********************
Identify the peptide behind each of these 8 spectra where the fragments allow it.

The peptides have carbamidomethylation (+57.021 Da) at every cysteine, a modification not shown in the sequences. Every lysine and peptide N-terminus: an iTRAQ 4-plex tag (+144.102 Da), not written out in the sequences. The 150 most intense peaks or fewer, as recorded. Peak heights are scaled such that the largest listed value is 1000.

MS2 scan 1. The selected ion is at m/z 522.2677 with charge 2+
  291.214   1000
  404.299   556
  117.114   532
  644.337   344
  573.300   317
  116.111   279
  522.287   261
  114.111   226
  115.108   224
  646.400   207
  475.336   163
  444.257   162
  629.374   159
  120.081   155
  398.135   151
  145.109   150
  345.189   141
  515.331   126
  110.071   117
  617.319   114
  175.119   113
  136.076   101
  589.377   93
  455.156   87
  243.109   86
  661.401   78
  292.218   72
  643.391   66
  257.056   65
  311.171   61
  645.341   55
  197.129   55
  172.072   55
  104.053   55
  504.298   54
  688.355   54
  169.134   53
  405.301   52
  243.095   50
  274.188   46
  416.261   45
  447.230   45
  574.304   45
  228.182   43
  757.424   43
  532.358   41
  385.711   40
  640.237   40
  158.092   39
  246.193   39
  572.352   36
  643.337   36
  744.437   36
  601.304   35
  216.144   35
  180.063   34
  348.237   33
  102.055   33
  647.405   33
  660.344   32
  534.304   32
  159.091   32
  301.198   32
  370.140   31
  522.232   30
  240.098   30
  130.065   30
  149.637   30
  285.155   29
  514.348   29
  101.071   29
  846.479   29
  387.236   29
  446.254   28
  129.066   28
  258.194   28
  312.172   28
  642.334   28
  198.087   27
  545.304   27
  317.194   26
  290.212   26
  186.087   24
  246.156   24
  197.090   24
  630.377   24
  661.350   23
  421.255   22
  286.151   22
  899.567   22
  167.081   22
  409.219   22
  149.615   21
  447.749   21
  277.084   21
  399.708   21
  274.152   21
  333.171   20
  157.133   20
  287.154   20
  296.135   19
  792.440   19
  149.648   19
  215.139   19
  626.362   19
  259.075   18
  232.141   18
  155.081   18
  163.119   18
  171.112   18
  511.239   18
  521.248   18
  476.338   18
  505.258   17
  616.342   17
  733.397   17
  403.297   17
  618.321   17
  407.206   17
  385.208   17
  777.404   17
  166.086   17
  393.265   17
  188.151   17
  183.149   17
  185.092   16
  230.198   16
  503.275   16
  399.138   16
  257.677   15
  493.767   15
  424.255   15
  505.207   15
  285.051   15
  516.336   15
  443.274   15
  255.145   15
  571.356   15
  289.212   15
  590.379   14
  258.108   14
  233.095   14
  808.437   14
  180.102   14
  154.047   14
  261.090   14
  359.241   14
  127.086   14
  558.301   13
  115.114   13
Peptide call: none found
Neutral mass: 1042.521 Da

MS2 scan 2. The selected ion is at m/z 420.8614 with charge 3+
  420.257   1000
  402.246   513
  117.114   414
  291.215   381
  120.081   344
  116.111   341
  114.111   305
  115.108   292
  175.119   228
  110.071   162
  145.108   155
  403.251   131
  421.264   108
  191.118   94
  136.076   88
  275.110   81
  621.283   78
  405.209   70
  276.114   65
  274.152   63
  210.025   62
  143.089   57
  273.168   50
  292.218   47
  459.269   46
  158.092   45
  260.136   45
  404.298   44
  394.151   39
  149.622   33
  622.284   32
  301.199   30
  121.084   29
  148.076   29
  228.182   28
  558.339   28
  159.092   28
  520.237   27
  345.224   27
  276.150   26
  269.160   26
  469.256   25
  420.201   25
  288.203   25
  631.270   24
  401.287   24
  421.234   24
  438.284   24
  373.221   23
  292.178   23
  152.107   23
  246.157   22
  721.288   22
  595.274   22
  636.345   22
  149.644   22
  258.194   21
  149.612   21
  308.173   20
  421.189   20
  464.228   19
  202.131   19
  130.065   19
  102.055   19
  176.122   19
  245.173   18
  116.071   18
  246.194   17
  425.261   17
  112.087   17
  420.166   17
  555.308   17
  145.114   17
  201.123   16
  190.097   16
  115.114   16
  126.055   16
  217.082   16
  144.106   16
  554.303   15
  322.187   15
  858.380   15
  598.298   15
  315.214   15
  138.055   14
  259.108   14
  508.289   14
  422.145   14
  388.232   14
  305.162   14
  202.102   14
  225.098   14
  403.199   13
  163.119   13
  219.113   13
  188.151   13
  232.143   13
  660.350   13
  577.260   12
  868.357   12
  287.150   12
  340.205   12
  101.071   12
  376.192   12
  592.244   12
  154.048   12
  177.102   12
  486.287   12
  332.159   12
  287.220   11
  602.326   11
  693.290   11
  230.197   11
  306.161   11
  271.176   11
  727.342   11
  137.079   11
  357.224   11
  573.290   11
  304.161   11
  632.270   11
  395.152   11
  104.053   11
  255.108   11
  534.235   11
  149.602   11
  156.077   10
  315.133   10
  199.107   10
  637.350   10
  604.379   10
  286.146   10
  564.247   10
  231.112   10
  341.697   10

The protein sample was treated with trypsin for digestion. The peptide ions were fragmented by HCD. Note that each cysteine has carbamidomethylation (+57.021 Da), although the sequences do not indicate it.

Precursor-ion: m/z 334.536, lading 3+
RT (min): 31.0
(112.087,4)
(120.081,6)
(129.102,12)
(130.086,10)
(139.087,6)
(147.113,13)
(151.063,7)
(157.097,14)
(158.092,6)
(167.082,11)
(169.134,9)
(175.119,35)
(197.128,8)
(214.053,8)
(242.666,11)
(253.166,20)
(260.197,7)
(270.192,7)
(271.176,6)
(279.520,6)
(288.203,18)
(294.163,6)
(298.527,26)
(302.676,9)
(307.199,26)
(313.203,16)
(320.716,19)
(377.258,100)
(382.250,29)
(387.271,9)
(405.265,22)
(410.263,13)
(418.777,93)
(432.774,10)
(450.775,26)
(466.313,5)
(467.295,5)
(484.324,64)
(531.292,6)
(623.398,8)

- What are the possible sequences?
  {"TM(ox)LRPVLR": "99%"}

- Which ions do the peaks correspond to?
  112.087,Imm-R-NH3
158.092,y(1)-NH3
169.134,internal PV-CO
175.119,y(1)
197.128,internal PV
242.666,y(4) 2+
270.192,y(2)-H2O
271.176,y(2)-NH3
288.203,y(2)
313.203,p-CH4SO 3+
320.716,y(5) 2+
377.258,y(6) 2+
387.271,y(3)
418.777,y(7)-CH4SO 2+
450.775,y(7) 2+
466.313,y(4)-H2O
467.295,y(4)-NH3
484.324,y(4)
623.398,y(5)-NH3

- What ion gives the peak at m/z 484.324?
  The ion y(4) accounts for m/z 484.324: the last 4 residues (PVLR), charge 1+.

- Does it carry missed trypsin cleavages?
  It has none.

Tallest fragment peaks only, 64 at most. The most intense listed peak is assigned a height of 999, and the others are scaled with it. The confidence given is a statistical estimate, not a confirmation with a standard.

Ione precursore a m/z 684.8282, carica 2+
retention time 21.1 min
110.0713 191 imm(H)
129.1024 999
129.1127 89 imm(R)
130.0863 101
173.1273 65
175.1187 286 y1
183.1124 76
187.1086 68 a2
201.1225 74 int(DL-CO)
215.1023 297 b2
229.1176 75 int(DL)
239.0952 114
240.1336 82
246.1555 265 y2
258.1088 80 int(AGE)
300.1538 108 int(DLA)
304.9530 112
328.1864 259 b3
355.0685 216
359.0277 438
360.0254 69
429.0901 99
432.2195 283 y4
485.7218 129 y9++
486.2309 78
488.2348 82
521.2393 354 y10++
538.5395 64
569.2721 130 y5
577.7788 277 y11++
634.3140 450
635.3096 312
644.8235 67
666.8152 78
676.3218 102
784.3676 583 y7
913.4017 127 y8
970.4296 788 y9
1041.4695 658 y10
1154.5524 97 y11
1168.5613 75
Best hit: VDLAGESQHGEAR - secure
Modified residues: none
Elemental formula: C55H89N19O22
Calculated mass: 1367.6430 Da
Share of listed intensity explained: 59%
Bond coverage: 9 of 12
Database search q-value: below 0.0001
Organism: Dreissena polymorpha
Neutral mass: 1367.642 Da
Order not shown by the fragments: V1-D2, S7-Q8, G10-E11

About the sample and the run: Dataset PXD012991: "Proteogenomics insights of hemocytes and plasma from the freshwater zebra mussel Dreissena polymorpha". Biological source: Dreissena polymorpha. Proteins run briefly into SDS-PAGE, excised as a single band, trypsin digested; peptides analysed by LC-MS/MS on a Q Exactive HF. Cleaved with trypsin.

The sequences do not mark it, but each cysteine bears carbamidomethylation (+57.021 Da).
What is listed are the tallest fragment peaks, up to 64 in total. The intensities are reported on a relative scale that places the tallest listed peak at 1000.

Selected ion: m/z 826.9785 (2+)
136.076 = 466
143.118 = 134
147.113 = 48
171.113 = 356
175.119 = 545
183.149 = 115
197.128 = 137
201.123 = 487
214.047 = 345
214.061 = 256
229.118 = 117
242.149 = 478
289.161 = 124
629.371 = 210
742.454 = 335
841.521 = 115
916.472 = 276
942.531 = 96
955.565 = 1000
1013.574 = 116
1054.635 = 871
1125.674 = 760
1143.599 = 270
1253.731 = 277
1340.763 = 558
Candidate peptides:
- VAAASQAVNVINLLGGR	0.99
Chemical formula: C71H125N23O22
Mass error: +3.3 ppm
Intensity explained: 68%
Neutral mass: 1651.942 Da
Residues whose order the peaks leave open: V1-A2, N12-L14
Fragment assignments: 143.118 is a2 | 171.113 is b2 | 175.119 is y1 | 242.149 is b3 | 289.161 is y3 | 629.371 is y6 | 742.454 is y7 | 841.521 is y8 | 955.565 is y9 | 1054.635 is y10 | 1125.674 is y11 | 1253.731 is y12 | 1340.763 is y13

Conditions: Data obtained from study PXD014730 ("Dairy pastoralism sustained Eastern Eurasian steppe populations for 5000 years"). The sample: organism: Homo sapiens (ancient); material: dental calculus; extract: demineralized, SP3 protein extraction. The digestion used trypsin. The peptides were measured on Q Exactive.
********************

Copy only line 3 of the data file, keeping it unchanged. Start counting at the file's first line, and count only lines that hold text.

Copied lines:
MS2 scan 1. The selected ion is at m/z 522.2677 with charge 2+